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Nicola Sturgeon has come under fire after her Scottish Government handed out thousands of ‘unhackable’ mobile phones to prisoners, only for some be used in drug deals.

The ‘tamper proof’ phones were handed out to 7,600 inmates – at the cost of £3million – as part of a project to allow prisoners to keep in touch with family members during the Covid lockdowns.

But more than 720 phones have since been hacked by inmates who have inserted illegal SIM cards used for drug deals and other crimes, according to ITV.

One prison officer told the broadcaster inmates had started trying to interfere with the tamper-proofing ‘within hours’. 

Video published by ITV also appeared to show a man throwing drugs over the wall of Barlinnie – Scotland’s second largest prison.

First Minister Nicola Sturgeon today told the broadcaster she was not aware of the issue.

However she promised that Government officials in Scotland – which has the highest drug death rate in Europe – would investigate. 

‘We created a different way for prisoners to have contact with their families, in some cases with their children,’ she said.

‘If you want to give me evidence of phones been tampered with, and I will absolutely look at that.’

But tonight the SNP leader faced fierce criticism tonight over the claims, with one Twitter user describing it as an ‘extraordinary revelation’. 

One Twitter user, Craig Edward, posted: ‘There must be an urgent investigation into this mess. Did the SNP do a risk assessment prior to introducing this policy? Who is apologising for this?’ 

Nicola Sturgeon has come under fire after her Scottish Government handed out thousands of 'unhackable' mobile phones to prisoners, only for some be used in drug deals. Library image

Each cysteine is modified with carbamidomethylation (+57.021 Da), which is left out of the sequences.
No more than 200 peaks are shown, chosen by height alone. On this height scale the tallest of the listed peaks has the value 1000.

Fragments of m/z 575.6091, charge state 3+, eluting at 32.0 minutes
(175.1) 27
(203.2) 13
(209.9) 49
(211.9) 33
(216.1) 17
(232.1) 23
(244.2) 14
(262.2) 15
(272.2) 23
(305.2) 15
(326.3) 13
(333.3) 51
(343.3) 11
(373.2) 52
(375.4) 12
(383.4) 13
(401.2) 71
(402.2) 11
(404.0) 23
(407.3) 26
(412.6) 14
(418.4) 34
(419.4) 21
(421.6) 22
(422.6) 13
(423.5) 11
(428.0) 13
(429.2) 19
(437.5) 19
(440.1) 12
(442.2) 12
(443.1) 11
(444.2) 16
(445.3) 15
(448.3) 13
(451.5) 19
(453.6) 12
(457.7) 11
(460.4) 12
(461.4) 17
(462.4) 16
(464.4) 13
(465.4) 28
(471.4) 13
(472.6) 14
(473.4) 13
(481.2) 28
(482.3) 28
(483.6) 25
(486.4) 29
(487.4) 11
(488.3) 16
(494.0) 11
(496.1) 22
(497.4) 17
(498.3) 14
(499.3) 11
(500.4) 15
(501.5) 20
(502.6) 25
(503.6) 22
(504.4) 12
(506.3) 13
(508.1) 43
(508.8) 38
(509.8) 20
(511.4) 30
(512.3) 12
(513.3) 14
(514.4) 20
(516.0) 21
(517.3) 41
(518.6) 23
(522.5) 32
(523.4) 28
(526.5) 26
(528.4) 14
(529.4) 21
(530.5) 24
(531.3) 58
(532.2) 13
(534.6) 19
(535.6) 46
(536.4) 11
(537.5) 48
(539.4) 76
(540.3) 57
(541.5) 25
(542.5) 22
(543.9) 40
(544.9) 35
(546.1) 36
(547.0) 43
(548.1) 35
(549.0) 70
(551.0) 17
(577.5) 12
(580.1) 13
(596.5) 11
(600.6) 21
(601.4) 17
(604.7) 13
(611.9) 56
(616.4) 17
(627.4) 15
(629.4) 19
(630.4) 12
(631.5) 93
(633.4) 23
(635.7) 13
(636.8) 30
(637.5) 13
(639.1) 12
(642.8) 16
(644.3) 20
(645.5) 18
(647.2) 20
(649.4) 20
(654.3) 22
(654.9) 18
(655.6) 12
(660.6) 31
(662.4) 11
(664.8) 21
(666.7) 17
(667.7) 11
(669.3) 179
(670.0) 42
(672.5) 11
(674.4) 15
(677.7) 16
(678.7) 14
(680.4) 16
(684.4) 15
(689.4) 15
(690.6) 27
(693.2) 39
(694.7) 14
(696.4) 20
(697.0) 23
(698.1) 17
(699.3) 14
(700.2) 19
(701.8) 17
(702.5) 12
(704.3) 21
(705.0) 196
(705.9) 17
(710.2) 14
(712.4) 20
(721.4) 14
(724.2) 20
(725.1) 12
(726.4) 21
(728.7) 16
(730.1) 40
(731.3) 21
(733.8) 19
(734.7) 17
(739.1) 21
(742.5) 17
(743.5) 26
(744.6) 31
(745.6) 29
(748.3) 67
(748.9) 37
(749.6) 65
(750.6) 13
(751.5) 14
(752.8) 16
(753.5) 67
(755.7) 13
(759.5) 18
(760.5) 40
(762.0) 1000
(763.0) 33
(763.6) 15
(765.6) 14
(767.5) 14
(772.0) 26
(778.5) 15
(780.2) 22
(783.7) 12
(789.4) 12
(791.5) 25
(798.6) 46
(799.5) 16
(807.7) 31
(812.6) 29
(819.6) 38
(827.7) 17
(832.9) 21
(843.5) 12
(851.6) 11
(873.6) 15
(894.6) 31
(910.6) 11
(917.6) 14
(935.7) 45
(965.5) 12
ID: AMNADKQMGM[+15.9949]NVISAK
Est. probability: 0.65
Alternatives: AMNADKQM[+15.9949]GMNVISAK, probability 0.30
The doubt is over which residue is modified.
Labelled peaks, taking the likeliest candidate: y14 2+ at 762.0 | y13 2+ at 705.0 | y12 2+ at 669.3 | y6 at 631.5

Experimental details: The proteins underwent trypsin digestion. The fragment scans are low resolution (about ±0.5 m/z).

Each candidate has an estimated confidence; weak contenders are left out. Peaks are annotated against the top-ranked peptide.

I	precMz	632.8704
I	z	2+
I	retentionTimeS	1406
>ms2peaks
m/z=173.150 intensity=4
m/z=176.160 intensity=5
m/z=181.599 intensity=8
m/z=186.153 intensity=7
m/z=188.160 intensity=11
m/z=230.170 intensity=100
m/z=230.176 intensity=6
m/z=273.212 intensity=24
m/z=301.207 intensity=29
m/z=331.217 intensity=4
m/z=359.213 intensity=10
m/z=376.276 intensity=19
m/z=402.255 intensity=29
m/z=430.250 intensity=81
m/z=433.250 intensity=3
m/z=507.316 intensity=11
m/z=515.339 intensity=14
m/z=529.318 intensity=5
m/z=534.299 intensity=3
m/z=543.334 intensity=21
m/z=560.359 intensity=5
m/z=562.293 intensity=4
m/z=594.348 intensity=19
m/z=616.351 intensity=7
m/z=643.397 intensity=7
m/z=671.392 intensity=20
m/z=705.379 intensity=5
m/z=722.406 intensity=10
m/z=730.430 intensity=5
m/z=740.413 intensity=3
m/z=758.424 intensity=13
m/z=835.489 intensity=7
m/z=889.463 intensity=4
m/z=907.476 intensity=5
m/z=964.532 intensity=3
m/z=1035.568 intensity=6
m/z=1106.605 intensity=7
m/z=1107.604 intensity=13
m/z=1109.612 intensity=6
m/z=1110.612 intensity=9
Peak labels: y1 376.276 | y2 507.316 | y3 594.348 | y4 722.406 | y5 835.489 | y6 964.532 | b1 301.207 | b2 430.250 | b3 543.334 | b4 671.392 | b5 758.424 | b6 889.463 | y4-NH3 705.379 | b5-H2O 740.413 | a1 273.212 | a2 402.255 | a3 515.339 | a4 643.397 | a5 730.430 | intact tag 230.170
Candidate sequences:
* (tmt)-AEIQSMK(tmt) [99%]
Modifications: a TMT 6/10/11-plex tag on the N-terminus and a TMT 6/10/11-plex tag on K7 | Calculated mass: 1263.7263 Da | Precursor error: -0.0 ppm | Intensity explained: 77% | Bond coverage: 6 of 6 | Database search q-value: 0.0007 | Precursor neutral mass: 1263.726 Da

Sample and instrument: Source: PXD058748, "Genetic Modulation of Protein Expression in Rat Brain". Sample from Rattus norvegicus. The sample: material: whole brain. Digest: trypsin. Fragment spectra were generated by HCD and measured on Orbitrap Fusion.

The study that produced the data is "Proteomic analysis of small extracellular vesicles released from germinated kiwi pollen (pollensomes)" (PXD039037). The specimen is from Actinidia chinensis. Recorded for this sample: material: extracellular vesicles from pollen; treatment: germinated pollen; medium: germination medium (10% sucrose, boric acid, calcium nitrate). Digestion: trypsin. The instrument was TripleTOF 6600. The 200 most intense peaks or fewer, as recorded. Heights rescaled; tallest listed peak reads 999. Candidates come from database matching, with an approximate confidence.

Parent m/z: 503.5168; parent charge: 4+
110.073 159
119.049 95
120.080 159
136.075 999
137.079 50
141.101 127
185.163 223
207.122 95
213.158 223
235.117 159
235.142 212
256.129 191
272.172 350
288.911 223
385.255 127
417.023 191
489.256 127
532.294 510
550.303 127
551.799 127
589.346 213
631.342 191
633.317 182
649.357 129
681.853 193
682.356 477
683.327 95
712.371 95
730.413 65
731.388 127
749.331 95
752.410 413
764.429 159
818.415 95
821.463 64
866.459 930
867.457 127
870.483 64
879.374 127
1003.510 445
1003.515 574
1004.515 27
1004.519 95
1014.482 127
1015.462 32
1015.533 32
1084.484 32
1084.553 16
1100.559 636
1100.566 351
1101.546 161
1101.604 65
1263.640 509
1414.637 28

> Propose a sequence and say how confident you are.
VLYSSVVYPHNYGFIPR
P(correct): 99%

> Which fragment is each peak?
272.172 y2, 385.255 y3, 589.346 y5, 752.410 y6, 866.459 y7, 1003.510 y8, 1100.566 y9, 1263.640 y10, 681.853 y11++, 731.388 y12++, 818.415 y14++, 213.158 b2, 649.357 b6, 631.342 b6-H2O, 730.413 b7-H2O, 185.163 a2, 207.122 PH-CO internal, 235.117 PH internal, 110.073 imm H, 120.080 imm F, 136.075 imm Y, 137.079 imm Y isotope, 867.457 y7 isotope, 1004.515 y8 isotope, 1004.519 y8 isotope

Nicola Sturgeon has come under fire after her Scottish Government handed out thousands of 'unhackable' mobile phones to prisoners, only for some be used in drug deals. Library image

Nicola Sturgeon has come under fire after her Scottish Government handed out thousands of ‘unhackable’ mobile phones to prisoners, only for some be used in drug deals. Library image

Video published by ITV also appeared to show a man throwing drugs over the wall of Barlinnie (pictured) - Scotland's second largest prison

Video published by ITV also appeared to show a man throwing drugs over the wall of Barlinnie (pictured) - Scotland's second largest prison

Video published by ITV also appeared to show a man throwing drugs over the wall of Barlinnie (pictured) – Scotland’s second largest prison

First Minister Nicola Sturgeon (pictured) today told the broadcaster she was not aware of the issue. However she promised that Government officials in Scotland - which has the highest drug death rate in Europe - would investigate

First Minister Nicola Sturgeon (pictured) today told the broadcaster she was not aware of the issue. However she promised that Government officials in Scotland - which has the highest drug death rate in Europe - would investigate

First Minister Nicola Sturgeon (pictured) today told the broadcaster she was not aware of the issue. However she promised that Government officials in Scotland – which has the highest drug death rate in Europe – would investigate

Another wrote: ‘To the surprise of absolutely no-one the SNP have another failure on their hands.’

One Twitter user added: ‘Another embarrassment for the SNP.’